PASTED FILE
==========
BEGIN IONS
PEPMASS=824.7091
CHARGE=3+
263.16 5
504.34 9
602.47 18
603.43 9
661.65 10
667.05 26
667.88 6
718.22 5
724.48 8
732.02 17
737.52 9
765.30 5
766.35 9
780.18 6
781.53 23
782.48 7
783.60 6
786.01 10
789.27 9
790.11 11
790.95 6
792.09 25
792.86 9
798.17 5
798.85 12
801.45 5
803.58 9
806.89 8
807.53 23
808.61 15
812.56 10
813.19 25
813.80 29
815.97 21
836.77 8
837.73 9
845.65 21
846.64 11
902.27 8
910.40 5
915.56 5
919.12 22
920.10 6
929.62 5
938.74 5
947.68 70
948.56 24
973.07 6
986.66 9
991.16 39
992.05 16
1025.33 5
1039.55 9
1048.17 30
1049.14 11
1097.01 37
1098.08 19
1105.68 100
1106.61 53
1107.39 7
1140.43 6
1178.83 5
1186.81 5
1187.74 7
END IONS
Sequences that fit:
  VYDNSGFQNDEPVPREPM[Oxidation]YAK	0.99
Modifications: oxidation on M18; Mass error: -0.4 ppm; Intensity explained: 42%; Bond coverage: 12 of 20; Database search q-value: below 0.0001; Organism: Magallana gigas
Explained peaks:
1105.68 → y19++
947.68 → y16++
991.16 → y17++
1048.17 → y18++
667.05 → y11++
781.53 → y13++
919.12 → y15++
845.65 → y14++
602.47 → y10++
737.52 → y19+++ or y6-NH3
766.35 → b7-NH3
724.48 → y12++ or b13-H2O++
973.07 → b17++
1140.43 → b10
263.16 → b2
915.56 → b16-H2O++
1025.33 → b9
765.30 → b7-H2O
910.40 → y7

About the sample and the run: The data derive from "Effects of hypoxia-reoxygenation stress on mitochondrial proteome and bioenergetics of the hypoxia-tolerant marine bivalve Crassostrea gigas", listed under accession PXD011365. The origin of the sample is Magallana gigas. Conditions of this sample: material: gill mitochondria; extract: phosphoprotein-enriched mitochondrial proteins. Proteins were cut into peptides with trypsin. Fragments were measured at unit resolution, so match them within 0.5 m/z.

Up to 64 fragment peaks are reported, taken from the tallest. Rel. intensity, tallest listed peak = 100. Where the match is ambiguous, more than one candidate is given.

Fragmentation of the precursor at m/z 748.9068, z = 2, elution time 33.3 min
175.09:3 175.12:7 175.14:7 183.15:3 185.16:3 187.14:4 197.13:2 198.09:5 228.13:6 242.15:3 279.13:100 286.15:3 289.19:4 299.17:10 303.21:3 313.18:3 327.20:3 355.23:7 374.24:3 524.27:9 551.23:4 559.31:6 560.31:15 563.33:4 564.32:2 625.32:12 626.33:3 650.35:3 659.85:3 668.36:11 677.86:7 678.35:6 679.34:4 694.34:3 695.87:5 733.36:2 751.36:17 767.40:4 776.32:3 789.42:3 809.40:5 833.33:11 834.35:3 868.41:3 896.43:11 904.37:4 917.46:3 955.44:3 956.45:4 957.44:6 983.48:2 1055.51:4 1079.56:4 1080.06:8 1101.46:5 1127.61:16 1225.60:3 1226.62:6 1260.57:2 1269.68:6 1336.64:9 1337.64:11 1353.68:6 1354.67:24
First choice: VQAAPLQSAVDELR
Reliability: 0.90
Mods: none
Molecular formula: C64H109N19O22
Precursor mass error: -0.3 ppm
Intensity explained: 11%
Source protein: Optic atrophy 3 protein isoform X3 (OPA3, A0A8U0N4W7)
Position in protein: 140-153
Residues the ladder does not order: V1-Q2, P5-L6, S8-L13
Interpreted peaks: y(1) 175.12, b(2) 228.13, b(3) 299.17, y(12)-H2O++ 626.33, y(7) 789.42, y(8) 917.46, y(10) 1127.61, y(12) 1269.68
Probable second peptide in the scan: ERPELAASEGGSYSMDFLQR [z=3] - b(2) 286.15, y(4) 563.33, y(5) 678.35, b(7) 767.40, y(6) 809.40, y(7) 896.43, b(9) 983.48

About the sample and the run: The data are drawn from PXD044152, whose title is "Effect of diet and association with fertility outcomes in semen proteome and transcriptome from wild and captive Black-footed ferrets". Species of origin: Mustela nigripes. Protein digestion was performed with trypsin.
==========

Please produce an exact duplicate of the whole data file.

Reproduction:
BEGIN IONS
PEPMASS=824.7091
CHARGE=3+
263.16 5
504.34 9
602.47 18
603.43 9
661.65 10
667.05 26
667.88 6
718.22 5
724.48 8
732.02 17
737.52 9
765.30 5
766.35 9
780.18 6
781.53 23
782.48 7
783.60 6
786.01 10
789.27 9
790.11 11
790.95 6
792.09 25
792.86 9
798.17 5
798.85 12
801.45 5
803.58 9
806.89 8
807.53 23
808.61 15
812.56 10
813.19 25
813.80 29
815.97 21
836.77 8
837.73 9
845.65 21
846.64 11
902.27 8
910.40 5
915.56 5
919.12 22
920.10 6
929.62 5
938.74 5
947.68 70
948.56 24
973.07 6
986.66 9
991.16 39
992.05 16
1025.33 5
1039.55 9
1048.17 30
1049.14 11
1097.01 37
1098.08 19
1105.68 100
1106.61 53
1107.39 7
1140.43 6
1178.83 5
1186.81 5
1187.74 7
END IONS
Sequences that fit:
  VYDNSGFQNDEPVPREPM[Oxidation]YAK	0.99
Modifications: oxidation on M18; Mass error: -0.4 ppm; Intensity explained: 42%; Bond coverage: 12 of 20; Database search q-value: below 0.0001; Organism: Magallana gigas
Explained peaks:
1105.68 → y19++
947.68 → y16++
991.16 → y17++
1048.17 → y18++
667.05 → y11++
781.53 → y13++
919.12 → y15++
845.65 → y14++
602.47 → y10++
737.52 → y19+++ or y6-NH3
766.35 → b7-NH3
724.48 → y12++ or b13-H2O++
973.07 → b17++
1140.43 → b10
263.16 → b2
915.56 → b16-H2O++
1025.33 → b9
765.30 → b7-H2O
910.40 → y7

About the sample and the run: The data derive from "Effects of hypoxia-reoxygenation stress on mitochondrial proteome and bioenergetics of the hypoxia-tolerant marine bivalve Crassostrea gigas", listed under accession PXD011365. The origin of the sample is Magallana gigas. Conditions of this sample: material: gill mitochondria; extract: phosphoprotein-enriched mitochondrial proteins. Proteins were cut into peptides with trypsin. Fragments were measured at unit resolution, so match them within 0.5 m/z.

Up to 64 fragment peaks are reported, taken from the tallest. Rel. intensity, tallest listed peak = 100. Where the match is ambiguous, more than one candidate is given.

Fragmentation of the precursor at m/z 748.9068, z = 2, elution time 33.3 min
175.09:3 175.12:7 175.14:7 183.15:3 185.16:3 187.14:4 197.13:2 198.09:5 228.13:6 242.15:3 279.13:100 286.15:3 289.19:4 299.17:10 303.21:3 313.18:3 327.20:3 355.23:7 374.24:3 524.27:9 551.23:4 559.31:6 560.31:15 563.33:4 564.32:2 625.32:12 626.33:3 650.35:3 659.85:3 668.36:11 677.86:7 678.35:6 679.34:4 694.34:3 695.87:5 733.36:2 751.36:17 767.40:4 776.32:3 789.42:3 809.40:5 833.33:11 834.35:3 868.41:3 896.43:11 904.37:4 917.46:3 955.44:3 956.45:4 957.44:6 983.48:2 1055.51:4 1079.56:4 1080.06:8 1101.46:5 1127.61:16 1225.60:3 1226.62:6 1260.57:2 1269.68:6 1336.64:9 1337.64:11 1353.68:6 1354.67:24
First choice: VQAAPLQSAVDELR
Reliability: 0.90
Mods: none
Molecular formula: C64H109N19O22
Precursor mass error: -0.3 ppm
Intensity explained: 11%
Source protein: Optic atrophy 3 protein isoform X3 (OPA3, A0A8U0N4W7)
Position in protein: 140-153
Residues the ladder does not order: V1-Q2, P5-L6, S8-L13
Interpreted peaks: y(1) 175.12, b(2) 228.13, b(3) 299.17, y(12)-H2O++ 626.33, y(7) 789.42, y(8) 917.46, y(10) 1127.61, y(12) 1269.68
Probable second peptide in the scan: ERPELAASEGGSYSMDFLQR [z=3] - b(2) 286.15, y(4) 563.33, y(5) 678.35, b(7) 767.40, y(6) 809.40, y(7) 896.43, b(9) 983.48

About the sample and the run: The data are drawn from PXD044152, whose title is "Effect of diet and association with fertility outcomes in semen proteome and transcriptome from wild and captive Black-footed ferrets". Species of origin: Mustela nigripes. Protein digestion was performed with trypsin.